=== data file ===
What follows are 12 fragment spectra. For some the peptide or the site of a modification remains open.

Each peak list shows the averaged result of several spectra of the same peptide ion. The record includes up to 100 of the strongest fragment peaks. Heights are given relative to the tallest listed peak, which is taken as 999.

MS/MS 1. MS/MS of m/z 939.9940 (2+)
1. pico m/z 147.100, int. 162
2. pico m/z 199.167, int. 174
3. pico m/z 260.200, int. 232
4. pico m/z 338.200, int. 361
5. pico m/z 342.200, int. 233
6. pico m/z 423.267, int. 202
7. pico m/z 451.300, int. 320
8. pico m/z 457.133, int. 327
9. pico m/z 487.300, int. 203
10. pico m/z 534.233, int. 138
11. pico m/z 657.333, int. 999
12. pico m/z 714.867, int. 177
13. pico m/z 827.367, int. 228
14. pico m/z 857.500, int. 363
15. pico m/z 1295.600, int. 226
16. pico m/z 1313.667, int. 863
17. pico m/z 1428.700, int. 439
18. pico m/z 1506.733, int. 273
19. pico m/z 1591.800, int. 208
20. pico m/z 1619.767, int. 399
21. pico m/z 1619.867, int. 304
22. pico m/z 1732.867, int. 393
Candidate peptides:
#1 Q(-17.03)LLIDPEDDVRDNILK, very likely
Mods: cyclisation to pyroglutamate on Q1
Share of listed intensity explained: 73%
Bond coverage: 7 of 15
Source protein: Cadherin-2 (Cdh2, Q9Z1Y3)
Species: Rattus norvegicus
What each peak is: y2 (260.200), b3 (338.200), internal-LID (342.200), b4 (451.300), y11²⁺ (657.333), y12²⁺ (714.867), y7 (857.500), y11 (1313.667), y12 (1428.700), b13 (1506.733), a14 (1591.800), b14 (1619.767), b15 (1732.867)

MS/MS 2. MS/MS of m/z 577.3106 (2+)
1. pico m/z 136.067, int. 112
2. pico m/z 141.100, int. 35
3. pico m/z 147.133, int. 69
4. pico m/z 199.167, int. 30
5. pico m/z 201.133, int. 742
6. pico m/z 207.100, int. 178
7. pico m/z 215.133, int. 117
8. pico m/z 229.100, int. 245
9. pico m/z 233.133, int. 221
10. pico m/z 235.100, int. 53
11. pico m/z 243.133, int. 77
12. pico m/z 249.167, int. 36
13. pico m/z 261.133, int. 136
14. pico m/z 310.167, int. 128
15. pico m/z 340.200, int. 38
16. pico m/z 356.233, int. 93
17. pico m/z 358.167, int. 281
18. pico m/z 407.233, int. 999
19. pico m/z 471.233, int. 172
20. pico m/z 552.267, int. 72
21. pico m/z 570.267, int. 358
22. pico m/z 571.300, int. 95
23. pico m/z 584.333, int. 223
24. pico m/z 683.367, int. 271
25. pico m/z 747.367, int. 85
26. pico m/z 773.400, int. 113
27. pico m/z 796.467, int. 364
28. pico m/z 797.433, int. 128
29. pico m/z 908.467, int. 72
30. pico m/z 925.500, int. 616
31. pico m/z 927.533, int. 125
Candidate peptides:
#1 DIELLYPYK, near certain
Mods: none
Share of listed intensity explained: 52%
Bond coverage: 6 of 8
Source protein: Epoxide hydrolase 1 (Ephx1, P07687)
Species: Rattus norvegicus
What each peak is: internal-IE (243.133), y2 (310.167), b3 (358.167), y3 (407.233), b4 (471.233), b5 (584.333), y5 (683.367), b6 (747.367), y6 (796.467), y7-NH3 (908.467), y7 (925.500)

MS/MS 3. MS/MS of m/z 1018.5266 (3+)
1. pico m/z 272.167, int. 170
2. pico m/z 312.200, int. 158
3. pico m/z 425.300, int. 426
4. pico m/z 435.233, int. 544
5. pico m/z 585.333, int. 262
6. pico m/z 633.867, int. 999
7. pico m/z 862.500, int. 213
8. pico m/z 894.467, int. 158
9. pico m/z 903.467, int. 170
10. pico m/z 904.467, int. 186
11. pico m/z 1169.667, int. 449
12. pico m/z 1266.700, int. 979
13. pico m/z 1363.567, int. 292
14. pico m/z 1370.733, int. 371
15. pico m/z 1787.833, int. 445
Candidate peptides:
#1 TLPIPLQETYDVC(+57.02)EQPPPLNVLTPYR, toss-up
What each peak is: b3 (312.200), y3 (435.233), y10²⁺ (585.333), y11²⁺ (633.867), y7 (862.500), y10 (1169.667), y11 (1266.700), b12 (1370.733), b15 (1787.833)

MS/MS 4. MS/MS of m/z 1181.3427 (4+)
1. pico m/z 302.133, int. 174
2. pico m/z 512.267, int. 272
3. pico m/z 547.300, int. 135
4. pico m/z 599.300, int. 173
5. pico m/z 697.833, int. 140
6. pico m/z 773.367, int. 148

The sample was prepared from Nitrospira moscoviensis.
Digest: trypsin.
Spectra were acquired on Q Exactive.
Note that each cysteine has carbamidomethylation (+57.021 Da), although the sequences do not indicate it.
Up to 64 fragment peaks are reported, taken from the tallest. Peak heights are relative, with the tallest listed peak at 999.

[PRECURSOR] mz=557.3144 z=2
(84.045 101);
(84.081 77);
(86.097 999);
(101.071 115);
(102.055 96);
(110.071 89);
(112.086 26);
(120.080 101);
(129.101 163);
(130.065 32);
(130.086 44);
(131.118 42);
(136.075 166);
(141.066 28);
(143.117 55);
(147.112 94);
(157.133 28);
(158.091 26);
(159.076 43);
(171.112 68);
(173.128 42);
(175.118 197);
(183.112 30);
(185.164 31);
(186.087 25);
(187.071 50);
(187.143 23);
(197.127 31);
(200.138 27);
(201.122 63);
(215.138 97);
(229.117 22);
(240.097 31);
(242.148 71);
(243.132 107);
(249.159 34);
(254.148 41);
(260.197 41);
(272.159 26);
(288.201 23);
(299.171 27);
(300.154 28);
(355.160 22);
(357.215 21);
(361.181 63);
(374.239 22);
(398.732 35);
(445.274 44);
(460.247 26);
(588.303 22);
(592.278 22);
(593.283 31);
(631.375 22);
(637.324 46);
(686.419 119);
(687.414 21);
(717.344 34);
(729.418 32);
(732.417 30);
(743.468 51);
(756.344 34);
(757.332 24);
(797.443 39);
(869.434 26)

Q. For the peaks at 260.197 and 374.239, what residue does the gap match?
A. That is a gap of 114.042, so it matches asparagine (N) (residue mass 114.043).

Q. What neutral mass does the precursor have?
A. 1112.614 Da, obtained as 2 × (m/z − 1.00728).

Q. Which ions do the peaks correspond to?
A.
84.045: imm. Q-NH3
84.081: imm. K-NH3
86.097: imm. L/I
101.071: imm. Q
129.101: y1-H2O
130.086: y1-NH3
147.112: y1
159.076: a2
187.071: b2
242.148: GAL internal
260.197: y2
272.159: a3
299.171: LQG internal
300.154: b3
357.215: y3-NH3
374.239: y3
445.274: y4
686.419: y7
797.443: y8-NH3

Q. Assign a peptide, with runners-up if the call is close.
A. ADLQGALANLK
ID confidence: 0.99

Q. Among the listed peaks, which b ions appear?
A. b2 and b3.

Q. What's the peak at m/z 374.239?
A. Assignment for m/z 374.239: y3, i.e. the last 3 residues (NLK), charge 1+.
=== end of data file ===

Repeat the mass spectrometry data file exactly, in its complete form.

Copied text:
What follows are 12 fragment spectra. For some the peptide or the site of a modification remains open.

Each peak list shows the averaged result of several spectra of the same peptide ion. The record includes up to 100 of the strongest fragment peaks. Heights are given relative to the tallest listed peak, which is taken as 999.

MS/MS 1. MS/MS of m/z 939.9940 (2+)
1. pico m/z 147.100, int. 162
2. pico m/z 199.167, int. 174
3. pico m/z 260.200, int. 232
4. pico m/z 338.200, int. 361
5. pico m/z 342.200, int. 233
6. pico m/z 423.267, int. 202
7. pico m/z 451.300, int. 320
8. pico m/z 457.133, int. 327
9. pico m/z 487.300, int. 203
10. pico m/z 534.233, int. 138
11. pico m/z 657.333, int. 999
12. pico m/z 714.867, int. 177
13. pico m/z 827.367, int. 228
14. pico m/z 857.500, int. 363
15. pico m/z 1295.600, int. 226
16. pico m/z 1313.667, int. 863
17. pico m/z 1428.700, int. 439
18. pico m/z 1506.733, int. 273
19. pico m/z 1591.800, int. 208
20. pico m/z 1619.767, int. 399
21. pico m/z 1619.867, int. 304
22. pico m/z 1732.867, int. 393
Candidate peptides:
#1 Q(-17.03)LLIDPEDDVRDNILK, very likely
Mods: cyclisation to pyroglutamate on Q1
Share of listed intensity explained: 73%
Bond coverage: 7 of 15
Source protein: Cadherin-2 (Cdh2, Q9Z1Y3)
Species: Rattus norvegicus
What each peak is: y2 (260.200), b3 (338.200), internal-LID (342.200), b4 (451.300), y11²⁺ (657.333), y12²⁺ (714.867), y7 (857.500), y11 (1313.667), y12 (1428.700), b13 (1506.733), a14 (1591.800), b14 (1619.767), b15 (1732.867)

MS/MS 2. MS/MS of m/z 577.3106 (2+)
1. pico m/z 136.067, int. 112
2. pico m/z 141.100, int. 35
3. pico m/z 147.133, int. 69
4. pico m/z 199.167, int. 30
5. pico m/z 201.133, int. 742
6. pico m/z 207.100, int. 178
7. pico m/z 215.133, int. 117
8. pico m/z 229.100, int. 245
9. pico m/z 233.133, int. 221
10. pico m/z 235.100, int. 53
11. pico m/z 243.133, int. 77
12. pico m/z 249.167, int. 36
13. pico m/z 261.133, int. 136
14. pico m/z 310.167, int. 128
15. pico m/z 340.200, int. 38
16. pico m/z 356.233, int. 93
17. pico m/z 358.167, int. 281
18. pico m/z 407.233, int. 999
19. pico m/z 471.233, int. 172
20. pico m/z 552.267, int. 72
21. pico m/z 570.267, int. 358
22. pico m/z 571.300, int. 95
23. pico m/z 584.333, int. 223
24. pico m/z 683.367, int. 271
25. pico m/z 747.367, int. 85
26. pico m/z 773.400, int. 113
27. pico m/z 796.467, int. 364
28. pico m/z 797.433, int. 128
29. pico m/z 908.467, int. 72
30. pico m/z 925.500, int. 616
31. pico m/z 927.533, int. 125
Candidate peptides:
#1 DIELLYPYK, near certain
Mods: none
Share of listed intensity explained: 52%
Bond coverage: 6 of 8
Source protein: Epoxide hydrolase 1 (Ephx1, P07687)
Species: Rattus norvegicus
What each peak is: internal-IE (243.133), y2 (310.167), b3 (358.167), y3 (407.233), b4 (471.233), b5 (584.333), y5 (683.367), b6 (747.367), y6 (796.467), y7-NH3 (908.467), y7 (925.500)

MS/MS 3. MS/MS of m/z 1018.5266 (3+)
1. pico m/z 272.167, int. 170
2. pico m/z 312.200, int. 158
3. pico m/z 425.300, int. 426
4. pico m/z 435.233, int. 544
5. pico m/z 585.333, int. 262
6. pico m/z 633.867, int. 999
7. pico m/z 862.500, int. 213
8. pico m/z 894.467, int. 158
9. pico m/z 903.467, int. 170
10. pico m/z 904.467, int. 186
11. pico m/z 1169.667, int. 449
12. pico m/z 1266.700, int. 979
13. pico m/z 1363.567, int. 292
14. pico m/z 1370.733, int. 371
15. pico m/z 1787.833, int. 445
Candidate peptides:
#1 TLPIPLQETYDVC(+57.02)EQPPPLNVLTPYR, toss-up
What each peak is: b3 (312.200), y3 (435.233), y10²⁺ (585.333), y11²⁺ (633.867), y7 (862.500), y10 (1169.667), y11 (1266.700), b12 (1370.733), b15 (1787.833)

MS/MS 4. MS/MS of m/z 1181.3427 (4+)
1. pico m/z 302.133, int. 174
2. pico m/z 512.267, int. 272
3. pico m/z 547.300, int. 135
4. pico m/z 599.300, int. 173
5. pico m/z 697.833, int. 140
6. pico m/z 773.367, int. 148

The sample was prepared from Nitrospira moscoviensis.
Digest: trypsin.
Spectra were acquired on Q Exactive.
Note that each cysteine has carbamidomethylation (+57.021 Da), although the sequences do not indicate it.
Up to 64 fragment peaks are reported, taken from the tallest. Peak heights are relative, with the tallest listed peak at 999.

[PRECURSOR] mz=557.3144 z=2
(84.045 101);
(84.081 77);
(86.097 999);
(101.071 115);
(102.055 96);
(110.071 89);
(112.086 26);
(120.080 101);
(129.101 163);
(130.065 32);
(130.086 44);
(131.118 42);
(136.075 166);
(141.066 28);
(143.117 55);
(147.112 94);
(157.133 28);
(158.091 26);
(159.076 43);
(171.112 68);
(173.128 42);
(175.118 197);
(183.112 30);
(185.164 31);
(186.087 25);
(187.071 50);
(187.143 23);
(197.127 31);
(200.138 27);
(201.122 63);
(215.138 97);
(229.117 22);
(240.097 31);
(242.148 71);
(243.132 107);
(249.159 34);
(254.148 41);
(260.197 41);
(272.159 26);
(288.201 23);
(299.171 27);
(300.154 28);
(355.160 22);
(357.215 21);
(361.181 63);
(374.239 22);
(398.732 35);
(445.274 44);
(460.247 26);
(588.303 22);
(592.278 22);
(593.283 31);
(631.375 22);
(637.324 46);
(686.419 119);
(687.414 21);
(717.344 34);
(729.418 32);
(732.417 30);
(743.468 51);
(756.344 34);
(757.332 24);
(797.443 39);
(869.434 26)

Q. For the peaks at 260.197 and 374.239, what residue does the gap match?
A. That is a gap of 114.042, so it matches asparagine (N) (residue mass 114.043).

Q. What neutral mass does the precursor have?
A. 1112.614 Da, obtained as 2 × (m/z − 1.00728).

Q. Which ions do the peaks correspond to?
A.
84.045: imm. Q-NH3
84.081: imm. K-NH3
86.097: imm. L/I
101.071: imm. Q
129.101: y1-H2O
130.086: y1-NH3
147.112: y1
159.076: a2
187.071: b2
242.148: GAL internal
260.197: y2
272.159: a3
299.171: LQG internal
300.154: b3
357.215: y3-NH3
374.239: y3
445.274: y4
686.419: y7
797.443: y8-NH3

Q. Assign a peptide, with runners-up if the call is close.
A. ADLQGALANLK
ID confidence: 0.99

Q. Among the listed peaks, which b ions appear?
A. b2 and b3.

Q. What's the peak at m/z 374.239?
A. Assignment for m/z 374.239: y3, i.e. the last 3 residues (NLK), charge 1+.